Article July 26, 2021

Monthly macro update – July 2021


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Snapshot of views

As pandemic-driven pent up consumer demand diminishes and government support is reduced, we expect economic growth to slow over the coming year, albeit from currently high rates in much of the world. The uneven rollout of vaccines, the impact of virus variants such as Delta, ongoing supply chain disruption and different levels of government support mean that global economic recovery is not uniform. This is seen clearly in widely varying measures of consumer price inflation (e.g. very high in the US, very low in parts of East Asia), though globally stock markets continue to generally perform well, pricing in full recovery from the pandemic. Given that the pandemic looks to be closer to the end than the beginning in much of the world, and with stock prices for companies most leveraged to re-opening having largely recovered from their 2020 lows, we are trimming out overweight positions to cyclical equities (e.g. “Value” stocks and Europe/Japan) in favor of non-cyclical equities (e.g. “Growth” stocks and the US). We maintain overweight positions to equities vs. fixed income.

Has growth peaked?

Economic growth is coming through at pace, reflected in the fifth consecutive quarter of positive equity performance1, but as countries emerge from the pandemic, at what point will growth peak? PMIs (business surveys) are powerful indicators of expectations around future economic growth and equity performance, and while they have reached record levels of late, now they are fading.  Moving forward, we would expect PMIs to slow in tandem with a reduction in global stimulus.  Historically, a peak in PMIs has signaled a slowing economy in 9-12 months, and which in turn is correlated with lower equity returns. However, with this economic cycle unfolding faster than previous ones, there are risks growth could peak earlier than expected. Were this to materialize it would pose a headwind to cyclical sectors (which benefit from strong economic environments). This would signal the beginning of the rotation towards companies that are less economically sensitive. We advocate a more balanced equity positioning without high conviction style and sector biases, while still maintaining an overweight equity allocation.

Source: Bloomberg 07/02/21
1reflective of a broad global equity index MSCI ACWI as of quarter end

What happens when monetary stimulus is withdrawn?

We have long said our preference for equities is in part driven by the ongoing support from governments. So how would our views change if monetary stimulus (e.g. low rates & central bank asset purchases) were to be withdrawn? Markets have been nervous at the prospect of a premature withdrawal, with a gradual and well-signposted tapering of monetary policy the most desirable outcome. However, even in this scenario it would signal the beginning of the end of the extremely supportive environment for risk assets and would likely have meaningful implications across multiple asset classes. We would expect upwards pressure on real government bond yields (the yield adjusted for inflation), increasing the cost of borrowing, and restricting governments’ ability to continue to run the meaningful fiscal deficits they have over the past year. However, as demand and business confidence remain high, we expect government stimulus to be replaced by private sector spending, supporting employment levels and economic growth.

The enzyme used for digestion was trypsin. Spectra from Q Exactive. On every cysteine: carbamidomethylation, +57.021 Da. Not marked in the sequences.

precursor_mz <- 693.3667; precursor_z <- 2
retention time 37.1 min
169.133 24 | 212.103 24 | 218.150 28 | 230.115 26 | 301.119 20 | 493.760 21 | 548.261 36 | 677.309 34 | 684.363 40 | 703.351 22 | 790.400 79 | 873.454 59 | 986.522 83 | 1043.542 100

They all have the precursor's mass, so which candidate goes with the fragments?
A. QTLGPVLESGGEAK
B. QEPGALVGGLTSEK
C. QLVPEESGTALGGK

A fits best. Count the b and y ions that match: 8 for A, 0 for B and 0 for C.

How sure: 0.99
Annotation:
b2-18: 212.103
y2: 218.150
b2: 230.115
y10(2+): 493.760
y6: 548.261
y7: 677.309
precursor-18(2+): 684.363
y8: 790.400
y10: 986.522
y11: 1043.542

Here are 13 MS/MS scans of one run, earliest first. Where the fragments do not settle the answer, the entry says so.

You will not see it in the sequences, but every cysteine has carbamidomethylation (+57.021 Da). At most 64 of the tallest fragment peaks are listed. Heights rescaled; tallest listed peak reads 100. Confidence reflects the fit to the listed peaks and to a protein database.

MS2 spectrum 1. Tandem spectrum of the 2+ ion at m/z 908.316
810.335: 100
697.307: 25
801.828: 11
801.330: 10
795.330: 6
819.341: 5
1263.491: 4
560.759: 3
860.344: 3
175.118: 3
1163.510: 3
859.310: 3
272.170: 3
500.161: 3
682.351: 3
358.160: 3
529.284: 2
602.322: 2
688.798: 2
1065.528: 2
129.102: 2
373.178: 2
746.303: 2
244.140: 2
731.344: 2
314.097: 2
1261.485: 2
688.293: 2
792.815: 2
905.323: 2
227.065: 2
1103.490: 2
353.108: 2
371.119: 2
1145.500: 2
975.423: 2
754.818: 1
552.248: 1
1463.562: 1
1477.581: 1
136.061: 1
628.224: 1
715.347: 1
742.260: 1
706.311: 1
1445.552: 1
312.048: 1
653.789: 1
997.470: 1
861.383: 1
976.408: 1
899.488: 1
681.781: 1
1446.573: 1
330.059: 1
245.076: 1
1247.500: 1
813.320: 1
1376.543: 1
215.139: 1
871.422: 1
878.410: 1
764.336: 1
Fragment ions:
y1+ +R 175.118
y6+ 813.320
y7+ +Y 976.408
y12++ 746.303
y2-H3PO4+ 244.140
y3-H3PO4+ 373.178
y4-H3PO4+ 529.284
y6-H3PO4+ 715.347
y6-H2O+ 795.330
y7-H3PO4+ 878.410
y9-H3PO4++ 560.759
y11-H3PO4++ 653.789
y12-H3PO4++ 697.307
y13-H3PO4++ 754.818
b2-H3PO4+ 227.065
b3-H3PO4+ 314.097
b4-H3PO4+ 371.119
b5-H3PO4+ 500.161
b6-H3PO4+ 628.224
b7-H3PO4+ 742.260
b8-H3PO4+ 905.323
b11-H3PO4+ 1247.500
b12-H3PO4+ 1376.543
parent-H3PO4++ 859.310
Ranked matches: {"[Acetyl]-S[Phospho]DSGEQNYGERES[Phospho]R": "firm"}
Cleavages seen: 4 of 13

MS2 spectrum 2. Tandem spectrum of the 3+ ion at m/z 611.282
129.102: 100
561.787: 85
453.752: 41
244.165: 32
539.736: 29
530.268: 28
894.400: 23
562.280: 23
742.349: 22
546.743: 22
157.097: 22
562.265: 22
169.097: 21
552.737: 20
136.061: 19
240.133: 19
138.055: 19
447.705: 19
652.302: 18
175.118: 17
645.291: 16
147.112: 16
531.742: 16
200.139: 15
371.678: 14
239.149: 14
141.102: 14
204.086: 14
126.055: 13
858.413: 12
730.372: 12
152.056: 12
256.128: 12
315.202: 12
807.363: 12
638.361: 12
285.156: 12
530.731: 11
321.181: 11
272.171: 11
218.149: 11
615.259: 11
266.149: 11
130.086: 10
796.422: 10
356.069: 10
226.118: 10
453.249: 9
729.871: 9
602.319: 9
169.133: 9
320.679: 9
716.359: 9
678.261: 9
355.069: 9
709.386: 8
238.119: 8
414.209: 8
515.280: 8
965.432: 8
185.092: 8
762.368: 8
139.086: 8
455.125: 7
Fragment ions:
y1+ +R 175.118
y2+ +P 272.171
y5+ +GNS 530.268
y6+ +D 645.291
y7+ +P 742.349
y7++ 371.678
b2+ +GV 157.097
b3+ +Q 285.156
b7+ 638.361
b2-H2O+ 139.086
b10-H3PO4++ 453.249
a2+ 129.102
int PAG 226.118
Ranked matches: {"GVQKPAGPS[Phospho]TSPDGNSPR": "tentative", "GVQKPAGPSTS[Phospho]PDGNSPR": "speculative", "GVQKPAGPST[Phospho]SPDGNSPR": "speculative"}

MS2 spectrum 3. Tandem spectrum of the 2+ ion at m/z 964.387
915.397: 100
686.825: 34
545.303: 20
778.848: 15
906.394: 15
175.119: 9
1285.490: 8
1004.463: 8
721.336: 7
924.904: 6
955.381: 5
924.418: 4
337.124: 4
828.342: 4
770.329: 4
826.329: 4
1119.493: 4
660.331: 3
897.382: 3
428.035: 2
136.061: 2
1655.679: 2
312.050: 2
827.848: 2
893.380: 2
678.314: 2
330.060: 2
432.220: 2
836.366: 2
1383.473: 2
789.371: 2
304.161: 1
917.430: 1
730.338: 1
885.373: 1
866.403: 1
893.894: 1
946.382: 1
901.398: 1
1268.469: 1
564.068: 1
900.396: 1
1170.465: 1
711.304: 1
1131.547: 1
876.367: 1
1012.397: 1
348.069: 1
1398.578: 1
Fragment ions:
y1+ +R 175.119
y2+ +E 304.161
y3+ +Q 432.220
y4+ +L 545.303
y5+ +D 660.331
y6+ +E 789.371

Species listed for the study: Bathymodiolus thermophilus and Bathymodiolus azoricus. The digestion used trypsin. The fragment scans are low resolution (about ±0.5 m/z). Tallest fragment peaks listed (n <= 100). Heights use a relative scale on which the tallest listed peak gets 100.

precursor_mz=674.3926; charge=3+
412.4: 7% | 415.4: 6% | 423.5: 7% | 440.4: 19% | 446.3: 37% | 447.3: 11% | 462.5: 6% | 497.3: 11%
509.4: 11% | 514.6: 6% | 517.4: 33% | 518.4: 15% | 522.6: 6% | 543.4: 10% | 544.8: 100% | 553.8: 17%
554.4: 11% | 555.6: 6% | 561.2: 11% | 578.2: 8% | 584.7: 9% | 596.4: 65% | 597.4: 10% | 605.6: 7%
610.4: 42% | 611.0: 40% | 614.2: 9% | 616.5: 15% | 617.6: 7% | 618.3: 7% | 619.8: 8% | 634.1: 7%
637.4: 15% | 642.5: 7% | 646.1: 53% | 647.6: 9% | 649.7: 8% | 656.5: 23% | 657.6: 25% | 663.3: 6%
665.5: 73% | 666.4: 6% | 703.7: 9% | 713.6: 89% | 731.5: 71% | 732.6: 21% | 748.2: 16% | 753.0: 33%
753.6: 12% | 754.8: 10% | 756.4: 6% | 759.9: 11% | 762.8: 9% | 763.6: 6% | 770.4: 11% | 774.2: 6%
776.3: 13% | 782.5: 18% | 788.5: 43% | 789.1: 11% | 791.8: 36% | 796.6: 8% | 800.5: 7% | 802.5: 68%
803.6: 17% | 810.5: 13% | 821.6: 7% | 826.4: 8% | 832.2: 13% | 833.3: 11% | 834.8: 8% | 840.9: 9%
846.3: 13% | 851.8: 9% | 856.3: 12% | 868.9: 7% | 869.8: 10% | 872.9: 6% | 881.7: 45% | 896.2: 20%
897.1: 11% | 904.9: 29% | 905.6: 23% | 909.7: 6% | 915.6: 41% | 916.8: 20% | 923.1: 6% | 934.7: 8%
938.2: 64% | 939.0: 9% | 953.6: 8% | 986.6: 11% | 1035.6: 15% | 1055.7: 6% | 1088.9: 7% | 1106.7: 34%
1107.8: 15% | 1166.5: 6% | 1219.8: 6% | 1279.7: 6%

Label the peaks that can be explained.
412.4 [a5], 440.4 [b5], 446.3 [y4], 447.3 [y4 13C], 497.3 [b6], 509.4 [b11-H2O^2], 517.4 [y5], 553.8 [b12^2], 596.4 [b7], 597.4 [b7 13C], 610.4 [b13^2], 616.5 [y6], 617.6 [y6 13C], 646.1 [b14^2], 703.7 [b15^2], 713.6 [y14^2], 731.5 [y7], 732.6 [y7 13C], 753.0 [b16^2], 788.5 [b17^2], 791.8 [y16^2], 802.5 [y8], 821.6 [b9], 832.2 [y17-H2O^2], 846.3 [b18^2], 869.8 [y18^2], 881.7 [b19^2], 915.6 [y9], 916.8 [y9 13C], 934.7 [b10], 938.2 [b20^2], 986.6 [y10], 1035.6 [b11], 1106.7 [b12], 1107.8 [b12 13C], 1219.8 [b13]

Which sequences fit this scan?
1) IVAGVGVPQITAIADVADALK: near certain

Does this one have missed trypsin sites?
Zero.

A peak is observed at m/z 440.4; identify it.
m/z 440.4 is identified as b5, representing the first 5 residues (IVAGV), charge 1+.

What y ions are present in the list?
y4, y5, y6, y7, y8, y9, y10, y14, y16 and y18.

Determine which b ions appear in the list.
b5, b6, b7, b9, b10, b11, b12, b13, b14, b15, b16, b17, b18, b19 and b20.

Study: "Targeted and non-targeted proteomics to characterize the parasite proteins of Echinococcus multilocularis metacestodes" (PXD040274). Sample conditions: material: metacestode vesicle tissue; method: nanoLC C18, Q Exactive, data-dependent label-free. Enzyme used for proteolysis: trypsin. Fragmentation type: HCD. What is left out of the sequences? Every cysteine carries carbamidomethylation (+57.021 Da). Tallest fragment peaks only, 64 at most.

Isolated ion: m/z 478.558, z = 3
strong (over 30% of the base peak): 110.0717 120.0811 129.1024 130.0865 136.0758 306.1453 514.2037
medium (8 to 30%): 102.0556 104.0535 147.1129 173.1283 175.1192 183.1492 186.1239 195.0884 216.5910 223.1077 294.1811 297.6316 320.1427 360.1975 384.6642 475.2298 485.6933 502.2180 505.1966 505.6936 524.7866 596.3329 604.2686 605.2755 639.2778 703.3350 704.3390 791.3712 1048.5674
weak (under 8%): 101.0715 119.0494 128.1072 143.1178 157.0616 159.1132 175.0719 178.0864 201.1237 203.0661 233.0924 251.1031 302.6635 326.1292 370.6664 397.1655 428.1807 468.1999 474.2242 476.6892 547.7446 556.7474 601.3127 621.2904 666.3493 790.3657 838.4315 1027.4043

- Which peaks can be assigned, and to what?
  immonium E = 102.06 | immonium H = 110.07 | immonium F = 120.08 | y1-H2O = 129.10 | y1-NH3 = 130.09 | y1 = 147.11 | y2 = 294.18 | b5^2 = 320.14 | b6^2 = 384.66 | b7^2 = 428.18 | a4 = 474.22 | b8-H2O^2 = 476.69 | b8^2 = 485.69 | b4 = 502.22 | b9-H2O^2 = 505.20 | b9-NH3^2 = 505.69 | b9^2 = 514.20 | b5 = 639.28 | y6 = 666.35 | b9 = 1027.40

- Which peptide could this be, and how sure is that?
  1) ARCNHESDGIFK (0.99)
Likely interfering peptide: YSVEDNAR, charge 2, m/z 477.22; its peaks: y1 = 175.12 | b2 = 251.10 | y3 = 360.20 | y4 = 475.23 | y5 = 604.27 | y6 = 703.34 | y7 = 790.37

We believe even the strong earnings expected this year probably cannot offset the powerful headwind effect of higher real bond yields on equities. This is shown in the chart below where higher real bond yields weigh on prospective equity returns (18 months forward). While we still expect equities to rise in the short term, as the removal of stimulus grows ever closer, we expect to reduce our currently overweight equity positions.

Source: Bloomberg 07/02/21
Investment advisory services are provided by River and Mercantile LLC, an investment advisor registered with the US Securities and Exchange Commission.  It is a subsidiary of River and Mercantile Group PLC, a U.K. corporation.
The information and opinions contained in this document do not constitute investment advice and is provided for background purposes only. References to specific securities are provided solely as illustrative examples of the River and Mercantile LLC analytical methods, and are not a recommendation to buy or sell such securities. This information is subject to updating and verification. Portions of this presentation are based on data provided by third parties whom River and Mercantile LLC deems to be reliable; however, River and Mercantile LLC cannot guarantee the accuracy and completeness of the information.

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